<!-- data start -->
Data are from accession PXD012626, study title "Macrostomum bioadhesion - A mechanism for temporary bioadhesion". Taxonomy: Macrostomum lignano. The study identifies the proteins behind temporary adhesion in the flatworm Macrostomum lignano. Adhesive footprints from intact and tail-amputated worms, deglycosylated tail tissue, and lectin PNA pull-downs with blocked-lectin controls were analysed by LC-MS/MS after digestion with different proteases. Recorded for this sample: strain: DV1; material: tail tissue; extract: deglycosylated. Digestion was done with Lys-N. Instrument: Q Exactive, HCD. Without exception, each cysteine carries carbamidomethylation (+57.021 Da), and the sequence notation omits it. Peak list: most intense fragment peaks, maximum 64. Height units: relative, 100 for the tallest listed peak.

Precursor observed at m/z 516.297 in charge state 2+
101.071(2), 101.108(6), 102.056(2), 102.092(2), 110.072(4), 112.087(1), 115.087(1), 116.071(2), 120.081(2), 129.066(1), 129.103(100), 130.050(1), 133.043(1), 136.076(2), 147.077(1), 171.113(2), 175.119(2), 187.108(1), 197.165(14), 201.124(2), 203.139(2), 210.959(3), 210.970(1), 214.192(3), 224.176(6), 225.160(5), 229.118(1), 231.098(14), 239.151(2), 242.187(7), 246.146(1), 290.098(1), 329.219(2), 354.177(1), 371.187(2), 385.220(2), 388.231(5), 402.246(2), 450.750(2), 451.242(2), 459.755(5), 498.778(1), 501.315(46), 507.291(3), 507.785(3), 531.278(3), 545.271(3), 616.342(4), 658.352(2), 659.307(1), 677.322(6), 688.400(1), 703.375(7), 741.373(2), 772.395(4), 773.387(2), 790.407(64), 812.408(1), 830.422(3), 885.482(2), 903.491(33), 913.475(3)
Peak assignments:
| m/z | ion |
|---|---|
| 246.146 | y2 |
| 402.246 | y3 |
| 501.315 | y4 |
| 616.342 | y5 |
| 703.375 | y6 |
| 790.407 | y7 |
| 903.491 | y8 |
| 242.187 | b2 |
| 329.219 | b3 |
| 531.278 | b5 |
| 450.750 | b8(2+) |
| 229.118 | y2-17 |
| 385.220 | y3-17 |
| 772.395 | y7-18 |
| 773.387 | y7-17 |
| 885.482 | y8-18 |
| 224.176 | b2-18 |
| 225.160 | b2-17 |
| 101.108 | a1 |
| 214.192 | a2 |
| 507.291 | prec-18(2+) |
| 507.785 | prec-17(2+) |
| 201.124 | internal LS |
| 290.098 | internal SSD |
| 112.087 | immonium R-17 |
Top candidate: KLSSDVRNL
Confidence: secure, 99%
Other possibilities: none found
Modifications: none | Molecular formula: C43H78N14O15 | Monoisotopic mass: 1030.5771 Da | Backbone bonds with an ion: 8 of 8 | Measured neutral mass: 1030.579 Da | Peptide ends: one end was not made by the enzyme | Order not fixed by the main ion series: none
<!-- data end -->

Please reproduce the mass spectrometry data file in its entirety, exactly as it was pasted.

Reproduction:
Data are from accession PXD012626, study title "Macrostomum bioadhesion - A mechanism for temporary bioadhesion". Taxonomy: Macrostomum lignano. The study identifies the proteins behind temporary adhesion in the flatworm Macrostomum lignano. Adhesive footprints from intact and tail-amputated worms, deglycosylated tail tissue, and lectin PNA pull-downs with blocked-lectin controls were analysed by LC-MS/MS after digestion with different proteases. Recorded for this sample: strain: DV1; material: tail tissue; extract: deglycosylated. Digestion was done with Lys-N. Instrument: Q Exactive, HCD. Without exception, each cysteine carries carbamidomethylation (+57.021 Da), and the sequence notation omits it. Peak list: most intense fragment peaks, maximum 64. Height units: relative, 100 for the tallest listed peak.

Precursor observed at m/z 516.297 in charge state 2+
101.071(2), 101.108(6), 102.056(2), 102.092(2), 110.072(4), 112.087(1), 115.087(1), 116.071(2), 120.081(2), 129.066(1), 129.103(100), 130.050(1), 133.043(1), 136.076(2), 147.077(1), 171.113(2), 175.119(2), 187.108(1), 197.165(14), 201.124(2), 203.139(2), 210.959(3), 210.970(1), 214.192(3), 224.176(6), 225.160(5), 229.118(1), 231.098(14), 239.151(2), 242.187(7), 246.146(1), 290.098(1), 329.219(2), 354.177(1), 371.187(2), 385.220(2), 388.231(5), 402.246(2), 450.750(2), 451.242(2), 459.755(5), 498.778(1), 501.315(46), 507.291(3), 507.785(3), 531.278(3), 545.271(3), 616.342(4), 658.352(2), 659.307(1), 677.322(6), 688.400(1), 703.375(7), 741.373(2), 772.395(4), 773.387(2), 790.407(64), 812.408(1), 830.422(3), 885.482(2), 903.491(33), 913.475(3)
Peak assignments:
| m/z | ion |
|---|---|
| 246.146 | y2 |
| 402.246 | y3 |
| 501.315 | y4 |
| 616.342 | y5 |
| 703.375 | y6 |
| 790.407 | y7 |
| 903.491 | y8 |
| 242.187 | b2 |
| 329.219 | b3 |
| 531.278 | b5 |
| 450.750 | b8(2+) |
| 229.118 | y2-17 |
| 385.220 | y3-17 |
| 772.395 | y7-18 |
| 773.387 | y7-17 |
| 885.482 | y8-18 |
| 224.176 | b2-18 |
| 225.160 | b2-17 |
| 101.108 | a1 |
| 214.192 | a2 |
| 507.291 | prec-18(2+) |
| 507.785 | prec-17(2+) |
| 201.124 | internal LS |
| 290.098 | internal SSD |
| 112.087 | immonium R-17 |
Top candidate: KLSSDVRNL
Confidence: secure, 99%
Other possibilities: none found
Modifications: none | Molecular formula: C43H78N14O15 | Monoisotopic mass: 1030.5771 Da | Backbone bonds with an ion: 8 of 8 | Measured neutral mass: 1030.579 Da | Peptide ends: one end was not made by the enzyme | Order not fixed by the main ion series: none